A glamorous anomaly with a past–a tiled Spanish beachfront villa designed by John Calvin Stevens–maintains her dignity against all odds.
By Colin W. Sargent
It’s a sunny winter day where Old Orchard Beach meets the sky. With fliers in hand, the preview crowd jams into the lush Mediterranean entertaining rooms of “Castillo del Mar,” a Roaring 1920s curiosity in the shadow of Danton Towers.
It’s almost as though the house can hear the sound of parkas unzipping, feel the evaluative thumps against its paneling. Having hosted so many soirees, how now to welcome the impatient, the wistful, the frankly unsympathetic?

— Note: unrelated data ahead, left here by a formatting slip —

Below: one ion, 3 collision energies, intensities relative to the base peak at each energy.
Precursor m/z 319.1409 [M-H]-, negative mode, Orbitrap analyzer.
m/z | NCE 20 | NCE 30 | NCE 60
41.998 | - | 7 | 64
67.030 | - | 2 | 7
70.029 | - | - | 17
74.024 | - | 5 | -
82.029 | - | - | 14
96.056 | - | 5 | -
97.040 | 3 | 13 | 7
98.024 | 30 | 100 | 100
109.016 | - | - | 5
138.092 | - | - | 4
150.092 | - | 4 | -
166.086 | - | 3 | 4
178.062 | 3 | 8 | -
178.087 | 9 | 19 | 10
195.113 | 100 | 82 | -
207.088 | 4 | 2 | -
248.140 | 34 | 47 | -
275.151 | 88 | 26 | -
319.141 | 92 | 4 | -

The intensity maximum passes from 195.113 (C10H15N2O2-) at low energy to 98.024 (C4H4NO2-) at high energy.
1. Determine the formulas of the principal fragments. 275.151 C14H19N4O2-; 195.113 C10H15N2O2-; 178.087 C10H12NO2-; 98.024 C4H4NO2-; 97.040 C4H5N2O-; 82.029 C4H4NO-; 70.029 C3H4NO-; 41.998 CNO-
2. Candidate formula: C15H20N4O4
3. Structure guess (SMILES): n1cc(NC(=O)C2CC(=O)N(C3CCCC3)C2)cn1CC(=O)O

“I think this place should be crashed with a bulldozer,” Hank LaBrie of LaBrie Realty Group says of the mansion where Charles Lindbergh was grateful for a night’s sleep in 1927, after landing the Spirit of St. Louis directly in front of the house, right here on the beach.
As for why did Lindbergh stay here and who erected the giant searchlight in front of this house to attract passing aviators at night, these interrogations do not fit neatly into the here-and-now of the Murphy’s Auction & Realty handout.
Because for all things, a time comes when the elaborative and romantic get collapsed into the ‘right now.’ Even a place with soaring architectural detail and this much interiority faces these indignities.
The mortgagee’s foreclosure sale by the Scarborough-based firm outlines terms of “$50,000 deposit in certified funds to bid…closing within 45 days of public auction.”
Outside the tall windows, the white sweep of sand spills light across the terrace into the living room.